Polestar Turns Up The Wick
One thing I really like about Polestar is that every so often, the brand will bolt some fancy suspension onto something, add some power, see what it’s like to drive, and then often produce it because it’s a bit of a laugh. While the Polestar Engineered variants of the Volvo S60 sedan and V60 wagon are brilliant, it’s time for Polestar to turn its attention inward and focus on its entry-level luxury EV.
The Polestar 2 BST Edition 270 is a bit of a mouthful, but it does add some very cool stuff. While 476 horsepower on tap is nothing to sneeze at, it’s not the headline here. After all, dual-motor 2023 Polestar 2s with the Performance Pack receive an identical boost in power. The real story is the revised suspension setup and tire package that promises to make this Polestar 2 lower, stiffer, and grippier than all the rest. Ride height is down by 25 mm, almost a full inch lower than the standard car on springs that Polestar claims are 20 percent stiffer than standard. Lower, stiffer springs often call for special dampers, so the BST Edition 270 gets upgraded two-way adjustable Öhlins units with knobs for compression and rebound damping. There’s also a front strut tower brace on tap for increased body rigidity. Wheel diameter clocks in at a massive 21 inches, while tires are bespoke Pirelli P Zeros. Polestar only plans to make 270 units, with a maximum of 47 units making it to North America starting in the fourth quarter of 2022. If the idea of this hunkered-down EV floats your boat, you might want to get in line early.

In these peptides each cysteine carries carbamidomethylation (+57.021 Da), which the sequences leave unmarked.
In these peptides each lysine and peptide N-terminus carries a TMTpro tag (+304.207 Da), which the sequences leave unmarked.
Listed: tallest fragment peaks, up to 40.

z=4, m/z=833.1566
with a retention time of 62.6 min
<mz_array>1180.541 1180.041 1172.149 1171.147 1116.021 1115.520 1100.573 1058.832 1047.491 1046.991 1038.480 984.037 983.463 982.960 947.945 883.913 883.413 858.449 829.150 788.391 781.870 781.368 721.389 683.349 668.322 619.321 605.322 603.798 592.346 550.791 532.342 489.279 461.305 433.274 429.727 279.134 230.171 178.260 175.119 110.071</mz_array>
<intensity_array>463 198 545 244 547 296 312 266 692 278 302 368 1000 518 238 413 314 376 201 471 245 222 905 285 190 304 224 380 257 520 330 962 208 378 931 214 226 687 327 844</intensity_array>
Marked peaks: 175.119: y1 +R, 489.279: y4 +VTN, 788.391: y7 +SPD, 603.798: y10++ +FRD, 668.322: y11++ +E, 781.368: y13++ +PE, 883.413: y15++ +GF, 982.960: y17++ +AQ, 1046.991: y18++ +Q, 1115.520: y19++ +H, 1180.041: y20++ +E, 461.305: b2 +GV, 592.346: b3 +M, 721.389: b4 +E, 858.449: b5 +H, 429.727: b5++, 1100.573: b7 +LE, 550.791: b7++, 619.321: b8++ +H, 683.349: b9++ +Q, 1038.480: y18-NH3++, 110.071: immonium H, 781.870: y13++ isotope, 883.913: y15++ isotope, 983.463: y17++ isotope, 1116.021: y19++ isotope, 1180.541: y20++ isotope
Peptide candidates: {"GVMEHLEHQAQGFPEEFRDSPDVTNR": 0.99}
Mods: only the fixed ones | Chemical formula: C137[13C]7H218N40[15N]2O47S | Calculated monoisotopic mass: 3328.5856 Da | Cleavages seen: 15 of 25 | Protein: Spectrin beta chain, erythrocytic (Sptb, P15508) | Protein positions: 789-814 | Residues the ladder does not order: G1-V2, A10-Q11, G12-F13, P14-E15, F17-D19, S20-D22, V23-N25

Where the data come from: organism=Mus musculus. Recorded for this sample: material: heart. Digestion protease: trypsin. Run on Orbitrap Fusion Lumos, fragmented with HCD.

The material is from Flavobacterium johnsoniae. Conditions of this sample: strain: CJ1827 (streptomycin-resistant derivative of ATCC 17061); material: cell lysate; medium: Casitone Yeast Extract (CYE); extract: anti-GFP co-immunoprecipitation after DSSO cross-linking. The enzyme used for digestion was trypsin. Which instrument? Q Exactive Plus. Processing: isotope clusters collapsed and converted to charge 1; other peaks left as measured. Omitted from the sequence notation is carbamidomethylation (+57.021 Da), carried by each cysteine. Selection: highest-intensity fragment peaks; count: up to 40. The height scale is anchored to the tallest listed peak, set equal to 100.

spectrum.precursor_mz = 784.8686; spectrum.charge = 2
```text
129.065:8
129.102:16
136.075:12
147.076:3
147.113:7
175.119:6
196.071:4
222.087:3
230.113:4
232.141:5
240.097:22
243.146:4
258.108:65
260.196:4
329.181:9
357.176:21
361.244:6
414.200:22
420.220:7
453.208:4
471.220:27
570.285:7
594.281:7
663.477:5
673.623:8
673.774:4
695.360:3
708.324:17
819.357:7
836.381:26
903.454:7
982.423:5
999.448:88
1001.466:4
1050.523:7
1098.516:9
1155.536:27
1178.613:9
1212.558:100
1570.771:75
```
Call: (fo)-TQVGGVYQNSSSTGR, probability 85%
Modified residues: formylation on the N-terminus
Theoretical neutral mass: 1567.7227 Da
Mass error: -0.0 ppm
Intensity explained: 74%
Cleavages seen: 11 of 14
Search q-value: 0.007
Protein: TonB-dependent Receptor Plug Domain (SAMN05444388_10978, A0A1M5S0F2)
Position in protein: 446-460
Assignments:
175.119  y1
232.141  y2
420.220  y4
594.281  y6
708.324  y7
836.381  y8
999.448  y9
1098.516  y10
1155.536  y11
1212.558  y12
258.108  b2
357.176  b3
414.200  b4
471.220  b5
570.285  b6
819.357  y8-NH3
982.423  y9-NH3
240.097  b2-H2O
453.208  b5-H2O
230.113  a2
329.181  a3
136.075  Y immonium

Ford Offers People Some Jobs
It’s no secret that Ford has some serious ambitions, and serious ambitions often require a lot of effort to achieve. Since many hands make light work, Ford is reportedly making some serious investments in hiring and job security. According to CNBC, Ford is looking to invest $3.7 billion into several American plants for products ranging from the next Mustang to another electric commercial vehicle. Big investments mean big manpower, so Ford’s looking to hire 6,200 full-time unionized workers throughout the Midwest. In addition, 3,000 temporary employees will gain full-time roles and benefits, a solid boost in job stability.